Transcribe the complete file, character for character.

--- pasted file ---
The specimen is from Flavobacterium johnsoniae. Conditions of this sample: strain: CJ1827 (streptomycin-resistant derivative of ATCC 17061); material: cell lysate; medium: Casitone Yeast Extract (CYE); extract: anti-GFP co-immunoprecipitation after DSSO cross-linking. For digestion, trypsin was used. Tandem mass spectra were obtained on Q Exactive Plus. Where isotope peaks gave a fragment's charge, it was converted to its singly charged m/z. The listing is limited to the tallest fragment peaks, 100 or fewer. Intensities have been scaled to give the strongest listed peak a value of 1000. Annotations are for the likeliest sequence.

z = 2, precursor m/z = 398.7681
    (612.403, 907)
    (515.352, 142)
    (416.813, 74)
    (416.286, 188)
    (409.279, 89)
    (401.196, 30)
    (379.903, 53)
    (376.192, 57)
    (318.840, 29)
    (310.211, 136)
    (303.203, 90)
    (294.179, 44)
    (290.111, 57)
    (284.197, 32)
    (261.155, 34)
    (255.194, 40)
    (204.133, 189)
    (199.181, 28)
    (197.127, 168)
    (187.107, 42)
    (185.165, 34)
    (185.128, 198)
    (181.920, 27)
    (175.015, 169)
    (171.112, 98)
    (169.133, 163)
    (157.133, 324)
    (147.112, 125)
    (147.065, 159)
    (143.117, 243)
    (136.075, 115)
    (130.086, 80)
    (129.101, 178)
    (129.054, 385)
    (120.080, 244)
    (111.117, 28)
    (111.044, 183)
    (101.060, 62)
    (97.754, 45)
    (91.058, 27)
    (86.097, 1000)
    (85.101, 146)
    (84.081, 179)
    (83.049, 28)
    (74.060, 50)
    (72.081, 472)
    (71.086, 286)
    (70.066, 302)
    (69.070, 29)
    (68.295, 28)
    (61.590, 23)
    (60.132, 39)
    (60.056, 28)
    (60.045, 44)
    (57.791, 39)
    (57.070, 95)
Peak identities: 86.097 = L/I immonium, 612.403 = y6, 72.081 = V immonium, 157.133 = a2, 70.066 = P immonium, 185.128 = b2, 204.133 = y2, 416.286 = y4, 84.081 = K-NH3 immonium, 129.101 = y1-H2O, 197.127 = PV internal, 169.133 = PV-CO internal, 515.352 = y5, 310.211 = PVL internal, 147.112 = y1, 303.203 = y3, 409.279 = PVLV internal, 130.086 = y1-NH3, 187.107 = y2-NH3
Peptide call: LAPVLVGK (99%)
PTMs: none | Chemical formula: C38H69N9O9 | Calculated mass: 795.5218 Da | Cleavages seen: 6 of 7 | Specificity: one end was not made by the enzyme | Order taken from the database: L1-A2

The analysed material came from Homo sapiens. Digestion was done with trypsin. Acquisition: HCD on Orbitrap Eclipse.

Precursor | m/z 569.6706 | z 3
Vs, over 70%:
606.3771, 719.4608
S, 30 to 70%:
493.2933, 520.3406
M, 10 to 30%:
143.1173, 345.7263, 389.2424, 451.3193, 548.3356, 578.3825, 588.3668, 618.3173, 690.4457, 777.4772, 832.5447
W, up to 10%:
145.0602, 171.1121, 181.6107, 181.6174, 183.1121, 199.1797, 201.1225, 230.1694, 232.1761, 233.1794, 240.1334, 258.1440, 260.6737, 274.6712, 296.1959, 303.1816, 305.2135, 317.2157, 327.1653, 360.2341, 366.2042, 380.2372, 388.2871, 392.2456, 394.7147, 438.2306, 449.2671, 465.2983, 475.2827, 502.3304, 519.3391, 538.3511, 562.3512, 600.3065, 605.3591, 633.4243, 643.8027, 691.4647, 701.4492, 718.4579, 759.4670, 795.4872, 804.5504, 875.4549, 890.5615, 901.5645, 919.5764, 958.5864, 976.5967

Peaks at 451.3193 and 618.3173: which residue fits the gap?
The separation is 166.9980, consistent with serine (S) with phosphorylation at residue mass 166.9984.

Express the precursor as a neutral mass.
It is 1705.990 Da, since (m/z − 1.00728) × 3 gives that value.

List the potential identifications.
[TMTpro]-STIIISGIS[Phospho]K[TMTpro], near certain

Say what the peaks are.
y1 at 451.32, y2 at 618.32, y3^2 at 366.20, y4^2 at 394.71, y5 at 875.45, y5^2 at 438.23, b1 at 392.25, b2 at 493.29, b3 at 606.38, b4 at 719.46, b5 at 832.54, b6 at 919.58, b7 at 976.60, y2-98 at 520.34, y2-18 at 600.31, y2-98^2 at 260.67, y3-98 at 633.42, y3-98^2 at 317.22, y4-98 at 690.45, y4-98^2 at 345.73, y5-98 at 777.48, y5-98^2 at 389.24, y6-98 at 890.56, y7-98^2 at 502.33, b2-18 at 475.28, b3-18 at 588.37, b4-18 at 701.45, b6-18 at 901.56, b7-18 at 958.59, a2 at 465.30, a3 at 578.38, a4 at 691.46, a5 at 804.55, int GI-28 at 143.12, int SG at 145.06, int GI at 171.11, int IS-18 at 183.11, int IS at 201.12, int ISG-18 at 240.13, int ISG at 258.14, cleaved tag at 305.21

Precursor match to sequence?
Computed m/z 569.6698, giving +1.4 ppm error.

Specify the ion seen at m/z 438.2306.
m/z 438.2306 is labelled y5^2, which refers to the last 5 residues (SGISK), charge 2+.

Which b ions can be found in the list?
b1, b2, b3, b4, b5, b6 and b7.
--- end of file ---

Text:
The specimen is from Flavobacterium johnsoniae. Conditions of this sample: strain: CJ1827 (streptomycin-resistant derivative of ATCC 17061); material: cell lysate; medium: Casitone Yeast Extract (CYE); extract: anti-GFP co-immunoprecipitation after DSSO cross-linking. For digestion, trypsin was used. Tandem mass spectra were obtained on Q Exactive Plus. Where isotope peaks gave a fragment's charge, it was converted to its singly charged m/z. The listing is limited to the tallest fragment peaks, 100 or fewer. Intensities have been scaled to give the strongest listed peak a value of 1000. Annotations are for the likeliest sequence.

z = 2, precursor m/z = 398.7681
    (612.403, 907)
    (515.352, 142)
    (416.813, 74)
    (416.286, 188)
    (409.279, 89)
    (401.196, 30)
    (379.903, 53)
    (376.192, 57)
    (318.840, 29)
    (310.211, 136)
    (303.203, 90)
    (294.179, 44)
    (290.111, 57)
    (284.197, 32)
    (261.155, 34)
    (255.194, 40)
    (204.133, 189)
    (199.181, 28)
    (197.127, 168)
    (187.107, 42)
    (185.165, 34)
    (185.128, 198)
    (181.920, 27)
    (175.015, 169)
    (171.112, 98)
    (169.133, 163)
    (157.133, 324)
    (147.112, 125)
    (147.065, 159)
    (143.117, 243)
    (136.075, 115)
    (130.086, 80)
    (129.101, 178)
    (129.054, 385)
    (120.080, 244)
    (111.117, 28)
    (111.044, 183)
    (101.060, 62)
    (97.754, 45)
    (91.058, 27)
    (86.097, 1000)
    (85.101, 146)
    (84.081, 179)
    (83.049, 28)
    (74.060, 50)
    (72.081, 472)
    (71.086, 286)
    (70.066, 302)
    (69.070, 29)
    (68.295, 28)
    (61.590, 23)
    (60.132, 39)
    (60.056, 28)
    (60.045, 44)
    (57.791, 39)
    (57.070, 95)
Peak identities: 86.097 = L/I immonium, 612.403 = y6, 72.081 = V immonium, 157.133 = a2, 70.066 = P immonium, 185.128 = b2, 204.133 = y2, 416.286 = y4, 84.081 = K-NH3 immonium, 129.101 = y1-H2O, 197.127 = PV internal, 169.133 = PV-CO internal, 515.352 = y5, 310.211 = PVL internal, 147.112 = y1, 303.203 = y3, 409.279 = PVLV internal, 130.086 = y1-NH3, 187.107 = y2-NH3
Peptide call: LAPVLVGK (99%)
PTMs: none | Chemical formula: C38H69N9O9 | Calculated mass: 795.5218 Da | Cleavages seen: 6 of 7 | Specificity: one end was not made by the enzyme | Order taken from the database: L1-A2

The analysed material came from Homo sapiens. Digestion was done with trypsin. Acquisition: HCD on Orbitrap Eclipse.

Precursor | m/z 569.6706 | z 3
Vs, over 70%:
606.3771, 719.4608
S, 30 to 70%:
493.2933, 520.3406
M, 10 to 30%:
143.1173, 345.7263, 389.2424, 451.3193, 548.3356, 578.3825, 588.3668, 618.3173, 690.4457, 777.4772, 832.5447
W, up to 10%:
145.0602, 171.1121, 181.6107, 181.6174, 183.1121, 199.1797, 201.1225, 230.1694, 232.1761, 233.1794, 240.1334, 258.1440, 260.6737, 274.6712, 296.1959, 303.1816, 305.2135, 317.2157, 327.1653, 360.2341, 366.2042, 380.2372, 388.2871, 392.2456, 394.7147, 438.2306, 449.2671, 465.2983, 475.2827, 502.3304, 519.3391, 538.3511, 562.3512, 600.3065, 605.3591, 633.4243, 643.8027, 691.4647, 701.4492, 718.4579, 759.4670, 795.4872, 804.5504, 875.4549, 890.5615, 901.5645, 919.5764, 958.5864, 976.5967

Peaks at 451.3193 and 618.3173: which residue fits the gap?
The separation is 166.9980, consistent with serine (S) with phosphorylation at residue mass 166.9984.

Express the precursor as a neutral mass.
It is 1705.990 Da, since (m/z − 1.00728) × 3 gives that value.

List the potential identifications.
[TMTpro]-STIIISGIS[Phospho]K[TMTpro], near certain

Say what the peaks are.
y1 at 451.32, y2 at 618.32, y3^2 at 366.20, y4^2 at 394.71, y5 at 875.45, y5^2 at 438.23, b1 at 392.25, b2 at 493.29, b3 at 606.38, b4 at 719.46, b5 at 832.54, b6 at 919.58, b7 at 976.60, y2-98 at 520.34, y2-18 at 600.31, y2-98^2 at 260.67, y3-98 at 633.42, y3-98^2 at 317.22, y4-98 at 690.45, y4-98^2 at 345.73, y5-98 at 777.48, y5-98^2 at 389.24, y6-98 at 890.56, y7-98^2 at 502.33, b2-18 at 475.28, b3-18 at 588.37, b4-18 at 701.45, b6-18 at 901.56, b7-18 at 958.59, a2 at 465.30, a3 at 578.38, a4 at 691.46, a5 at 804.55, int GI-28 at 143.12, int SG at 145.06, int GI at 171.11, int IS-18 at 183.11, int IS at 201.12, int ISG-18 at 240.13, int ISG at 258.14, cleaved tag at 305.21

Precursor match to sequence?
Computed m/z 569.6698, giving +1.4 ppm error.

Specify the ion seen at m/z 438.2306.
m/z 438.2306 is labelled y5^2, which refers to the last 5 residues (SGISK), charge 2+.

Which b ions can be found in the list?
b1, b2, b3, b4, b5, b6 and b7.